Cenegenics is one of several “age management” systems that have sprung up in recent years as baby boomers increasingly face the fact that no one remains young forever. Cenegenics claims to provide a strategy for “managing” aging based on a battery of tests, diet, exercise and, in some cases, the use of an array of hormone treatments reportedly including human growth hormone (HGH), DHEA (dehydroepiandrosterone), and testosterone replacement. The outfit advertises that its evaluations go far beyond conventional medical assessments of how well you’re aging.
I have not reviewed the assessments in detail, but I know of no tests for biomarkers that indicate how to “manage” the aging process. Robert Butler, M.D., a gerontologist who heads the nonprofit International Longevity Center USA, has noted that although gerontologists have searched for such markers for years, none has been identified: “We simply don’t have the equivalent of a blood pressure cuff for testing aging,” Dr. Butler has said.
Without doubt, the Cenegenics program is pricey: reportedly an initial evaluation costs $2,495 and monthly charges for vitamins, supplements and hormone therapy can add up to $400 or more. None of this is covered by health insurance.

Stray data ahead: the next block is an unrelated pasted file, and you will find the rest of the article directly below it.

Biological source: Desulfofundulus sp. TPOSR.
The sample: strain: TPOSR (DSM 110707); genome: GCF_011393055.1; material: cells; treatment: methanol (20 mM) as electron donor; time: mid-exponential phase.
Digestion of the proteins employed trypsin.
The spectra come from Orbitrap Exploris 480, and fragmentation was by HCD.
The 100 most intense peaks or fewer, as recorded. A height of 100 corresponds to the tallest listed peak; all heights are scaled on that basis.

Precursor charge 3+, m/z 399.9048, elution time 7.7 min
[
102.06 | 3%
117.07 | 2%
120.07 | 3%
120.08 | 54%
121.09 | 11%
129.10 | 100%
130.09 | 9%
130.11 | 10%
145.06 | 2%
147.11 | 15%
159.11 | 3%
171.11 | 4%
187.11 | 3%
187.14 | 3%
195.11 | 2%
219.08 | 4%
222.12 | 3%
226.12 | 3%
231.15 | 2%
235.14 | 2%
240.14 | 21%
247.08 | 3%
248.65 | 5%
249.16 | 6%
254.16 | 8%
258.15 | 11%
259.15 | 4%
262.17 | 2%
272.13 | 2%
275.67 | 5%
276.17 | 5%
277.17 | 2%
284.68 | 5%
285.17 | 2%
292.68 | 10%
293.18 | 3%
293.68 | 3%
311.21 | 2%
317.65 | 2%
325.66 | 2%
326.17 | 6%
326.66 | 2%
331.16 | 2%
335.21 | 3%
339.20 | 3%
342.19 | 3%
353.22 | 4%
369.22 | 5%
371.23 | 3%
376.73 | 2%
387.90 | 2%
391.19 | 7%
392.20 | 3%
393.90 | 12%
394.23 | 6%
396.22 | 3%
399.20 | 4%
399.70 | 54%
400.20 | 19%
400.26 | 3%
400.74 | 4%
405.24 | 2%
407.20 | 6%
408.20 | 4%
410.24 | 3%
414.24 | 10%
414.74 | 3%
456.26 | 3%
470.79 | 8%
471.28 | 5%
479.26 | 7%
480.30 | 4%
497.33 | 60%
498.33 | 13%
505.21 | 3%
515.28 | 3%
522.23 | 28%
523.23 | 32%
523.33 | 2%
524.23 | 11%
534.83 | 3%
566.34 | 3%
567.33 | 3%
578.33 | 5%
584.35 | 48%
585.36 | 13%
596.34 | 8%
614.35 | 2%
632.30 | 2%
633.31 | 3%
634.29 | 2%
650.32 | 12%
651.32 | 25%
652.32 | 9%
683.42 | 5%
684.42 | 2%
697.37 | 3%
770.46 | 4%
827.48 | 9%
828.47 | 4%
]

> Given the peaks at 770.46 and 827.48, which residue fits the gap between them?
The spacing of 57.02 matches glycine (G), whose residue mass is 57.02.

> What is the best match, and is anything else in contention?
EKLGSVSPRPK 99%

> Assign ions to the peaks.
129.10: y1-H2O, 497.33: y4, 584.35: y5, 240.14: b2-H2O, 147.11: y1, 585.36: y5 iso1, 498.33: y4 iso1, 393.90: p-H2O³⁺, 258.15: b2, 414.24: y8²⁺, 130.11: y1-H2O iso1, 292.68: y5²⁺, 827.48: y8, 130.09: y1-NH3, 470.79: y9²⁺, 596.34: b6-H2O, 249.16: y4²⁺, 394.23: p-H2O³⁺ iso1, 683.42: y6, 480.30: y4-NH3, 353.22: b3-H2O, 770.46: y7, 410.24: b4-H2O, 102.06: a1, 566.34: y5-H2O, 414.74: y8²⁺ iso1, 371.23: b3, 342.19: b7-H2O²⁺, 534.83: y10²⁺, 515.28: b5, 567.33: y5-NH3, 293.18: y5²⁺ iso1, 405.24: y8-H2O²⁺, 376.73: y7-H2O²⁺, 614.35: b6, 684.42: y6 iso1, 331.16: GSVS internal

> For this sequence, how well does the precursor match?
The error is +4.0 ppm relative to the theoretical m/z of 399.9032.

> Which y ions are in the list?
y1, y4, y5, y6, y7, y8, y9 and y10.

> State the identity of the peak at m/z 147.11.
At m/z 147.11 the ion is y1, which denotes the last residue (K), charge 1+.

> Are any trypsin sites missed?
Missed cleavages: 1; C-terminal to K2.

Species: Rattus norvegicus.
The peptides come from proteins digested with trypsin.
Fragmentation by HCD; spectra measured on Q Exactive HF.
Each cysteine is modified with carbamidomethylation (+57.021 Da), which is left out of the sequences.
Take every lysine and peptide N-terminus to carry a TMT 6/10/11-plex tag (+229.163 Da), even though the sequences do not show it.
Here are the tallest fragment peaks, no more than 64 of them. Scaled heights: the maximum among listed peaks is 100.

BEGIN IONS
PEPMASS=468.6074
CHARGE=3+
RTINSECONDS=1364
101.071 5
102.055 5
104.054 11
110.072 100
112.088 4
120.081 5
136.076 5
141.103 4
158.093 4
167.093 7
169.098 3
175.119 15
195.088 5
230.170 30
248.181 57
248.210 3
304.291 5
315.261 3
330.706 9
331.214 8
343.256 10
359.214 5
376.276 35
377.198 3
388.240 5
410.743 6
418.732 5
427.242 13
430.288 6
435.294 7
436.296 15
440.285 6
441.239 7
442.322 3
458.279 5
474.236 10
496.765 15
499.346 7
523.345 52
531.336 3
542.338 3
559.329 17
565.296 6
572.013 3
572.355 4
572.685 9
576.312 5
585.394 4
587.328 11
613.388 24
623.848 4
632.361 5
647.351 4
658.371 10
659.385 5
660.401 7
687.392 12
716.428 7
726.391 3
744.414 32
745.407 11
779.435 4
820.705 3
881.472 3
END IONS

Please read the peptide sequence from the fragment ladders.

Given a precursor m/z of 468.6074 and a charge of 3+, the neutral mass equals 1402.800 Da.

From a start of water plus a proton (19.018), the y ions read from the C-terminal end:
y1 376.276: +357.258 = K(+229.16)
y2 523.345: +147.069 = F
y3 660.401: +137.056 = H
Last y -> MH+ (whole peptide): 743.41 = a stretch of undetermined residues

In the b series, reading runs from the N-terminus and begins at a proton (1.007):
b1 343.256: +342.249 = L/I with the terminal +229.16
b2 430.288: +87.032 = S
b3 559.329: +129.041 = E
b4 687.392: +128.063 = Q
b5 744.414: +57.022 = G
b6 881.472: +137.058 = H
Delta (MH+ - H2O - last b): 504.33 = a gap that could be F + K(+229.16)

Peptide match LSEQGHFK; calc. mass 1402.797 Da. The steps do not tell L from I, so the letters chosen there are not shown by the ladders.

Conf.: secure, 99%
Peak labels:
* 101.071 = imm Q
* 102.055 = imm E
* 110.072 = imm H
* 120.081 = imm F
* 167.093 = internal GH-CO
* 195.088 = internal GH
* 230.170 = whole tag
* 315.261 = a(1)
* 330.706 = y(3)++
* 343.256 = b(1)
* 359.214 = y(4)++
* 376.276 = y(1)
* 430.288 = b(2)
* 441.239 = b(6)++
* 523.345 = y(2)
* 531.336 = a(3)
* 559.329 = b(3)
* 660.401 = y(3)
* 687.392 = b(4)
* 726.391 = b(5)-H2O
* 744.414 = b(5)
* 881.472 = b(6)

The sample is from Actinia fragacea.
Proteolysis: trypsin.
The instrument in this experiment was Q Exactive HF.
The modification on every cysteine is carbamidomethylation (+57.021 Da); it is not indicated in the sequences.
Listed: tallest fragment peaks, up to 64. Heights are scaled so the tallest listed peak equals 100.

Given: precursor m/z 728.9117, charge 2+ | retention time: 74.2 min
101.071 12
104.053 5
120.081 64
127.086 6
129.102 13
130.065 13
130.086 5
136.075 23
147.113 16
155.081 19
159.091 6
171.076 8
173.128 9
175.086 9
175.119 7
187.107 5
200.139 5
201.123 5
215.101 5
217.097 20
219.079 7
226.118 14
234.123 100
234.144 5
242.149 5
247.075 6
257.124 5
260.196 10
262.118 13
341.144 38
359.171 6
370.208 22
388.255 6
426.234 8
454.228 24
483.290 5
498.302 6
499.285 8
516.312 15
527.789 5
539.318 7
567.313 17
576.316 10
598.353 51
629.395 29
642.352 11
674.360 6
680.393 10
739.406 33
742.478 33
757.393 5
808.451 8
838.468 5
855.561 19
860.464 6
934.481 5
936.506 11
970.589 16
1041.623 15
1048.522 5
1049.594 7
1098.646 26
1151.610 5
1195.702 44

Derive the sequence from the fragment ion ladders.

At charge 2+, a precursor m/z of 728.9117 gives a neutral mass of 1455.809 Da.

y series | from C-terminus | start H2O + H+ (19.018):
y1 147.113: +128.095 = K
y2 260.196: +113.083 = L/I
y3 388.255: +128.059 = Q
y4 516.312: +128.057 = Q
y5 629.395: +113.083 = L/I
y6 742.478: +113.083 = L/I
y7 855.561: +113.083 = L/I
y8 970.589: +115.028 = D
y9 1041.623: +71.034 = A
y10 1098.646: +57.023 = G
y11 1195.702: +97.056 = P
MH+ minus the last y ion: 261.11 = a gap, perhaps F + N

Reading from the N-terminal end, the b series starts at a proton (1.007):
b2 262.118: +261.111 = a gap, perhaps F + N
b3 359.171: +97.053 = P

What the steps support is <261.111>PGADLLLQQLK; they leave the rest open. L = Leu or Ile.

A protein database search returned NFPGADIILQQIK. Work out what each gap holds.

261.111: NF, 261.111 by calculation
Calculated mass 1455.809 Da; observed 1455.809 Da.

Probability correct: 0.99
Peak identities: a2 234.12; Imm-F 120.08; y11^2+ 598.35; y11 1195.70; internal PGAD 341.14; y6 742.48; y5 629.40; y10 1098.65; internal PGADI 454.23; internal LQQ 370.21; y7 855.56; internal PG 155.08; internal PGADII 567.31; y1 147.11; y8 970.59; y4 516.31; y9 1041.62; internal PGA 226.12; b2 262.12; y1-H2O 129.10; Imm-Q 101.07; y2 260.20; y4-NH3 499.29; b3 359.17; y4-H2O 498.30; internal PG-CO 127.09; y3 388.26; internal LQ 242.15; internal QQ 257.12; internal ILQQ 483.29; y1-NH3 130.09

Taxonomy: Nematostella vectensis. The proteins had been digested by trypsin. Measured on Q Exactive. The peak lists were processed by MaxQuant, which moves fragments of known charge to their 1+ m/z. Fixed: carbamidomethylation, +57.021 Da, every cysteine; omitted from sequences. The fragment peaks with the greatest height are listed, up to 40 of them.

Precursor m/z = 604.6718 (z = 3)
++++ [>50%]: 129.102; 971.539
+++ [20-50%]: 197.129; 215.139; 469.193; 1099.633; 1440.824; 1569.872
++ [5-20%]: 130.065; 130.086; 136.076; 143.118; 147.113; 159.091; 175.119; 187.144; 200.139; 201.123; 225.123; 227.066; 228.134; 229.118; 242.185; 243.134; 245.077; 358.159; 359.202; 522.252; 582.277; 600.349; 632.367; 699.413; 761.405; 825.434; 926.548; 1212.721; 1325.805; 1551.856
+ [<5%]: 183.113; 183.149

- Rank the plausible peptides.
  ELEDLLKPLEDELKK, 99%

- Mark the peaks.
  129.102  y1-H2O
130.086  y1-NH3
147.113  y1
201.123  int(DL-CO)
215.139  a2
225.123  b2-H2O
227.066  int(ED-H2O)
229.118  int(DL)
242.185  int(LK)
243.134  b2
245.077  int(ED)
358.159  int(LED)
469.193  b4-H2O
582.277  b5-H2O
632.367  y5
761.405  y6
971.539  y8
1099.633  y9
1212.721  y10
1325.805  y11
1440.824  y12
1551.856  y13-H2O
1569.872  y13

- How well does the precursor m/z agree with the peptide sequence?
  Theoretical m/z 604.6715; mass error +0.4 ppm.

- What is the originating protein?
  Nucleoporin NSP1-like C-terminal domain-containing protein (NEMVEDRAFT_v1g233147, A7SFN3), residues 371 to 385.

I would be leery about the use of any of the hormone replacements mentioned in news reports about Cenegenics, even though its practitioners are medical doctors who, I would hope, are aware of possible adverse effects. Overall, I doubt that the benefits of these treatments outweigh the risks. For example, the regular use of DHEA poses an increased risk of heart attack and breast and prostate cancer. Prolonged testosterone replacement can lead to breast enlargement, acne, decreased testicular size, and an increased risk of prostate enlargement or prostate cancer in older men. In men with heart, kidney, or liver disease, there is also a risk of fluid accumulation that may contribute to congestive heart failure.
As for HGH, while some studies show that supplements of it can increase muscle mass, there’s a question of whether it significantly improves muscle strength or function. A Stanford University review of clinical studies published in 2007 concluded that the only benefit of HGH was a slight increase in muscle mass while risks included significantly more soft tissue swelling and joint pain and carpal tunnel syndrome among the approximately 500 people who participated in 31 studies the researchers analyzed. Unless you have a legitimate medical need for supplemental HGH (such as pituitary deficiency in adults), it could do you more harm than good.
If your goal is healthy aging, focus on your diet and regular physical and mental exercise. You don’t need an expensive age management plan, and there is no hormonal fountain of youth.
Andrew Weil, M.D.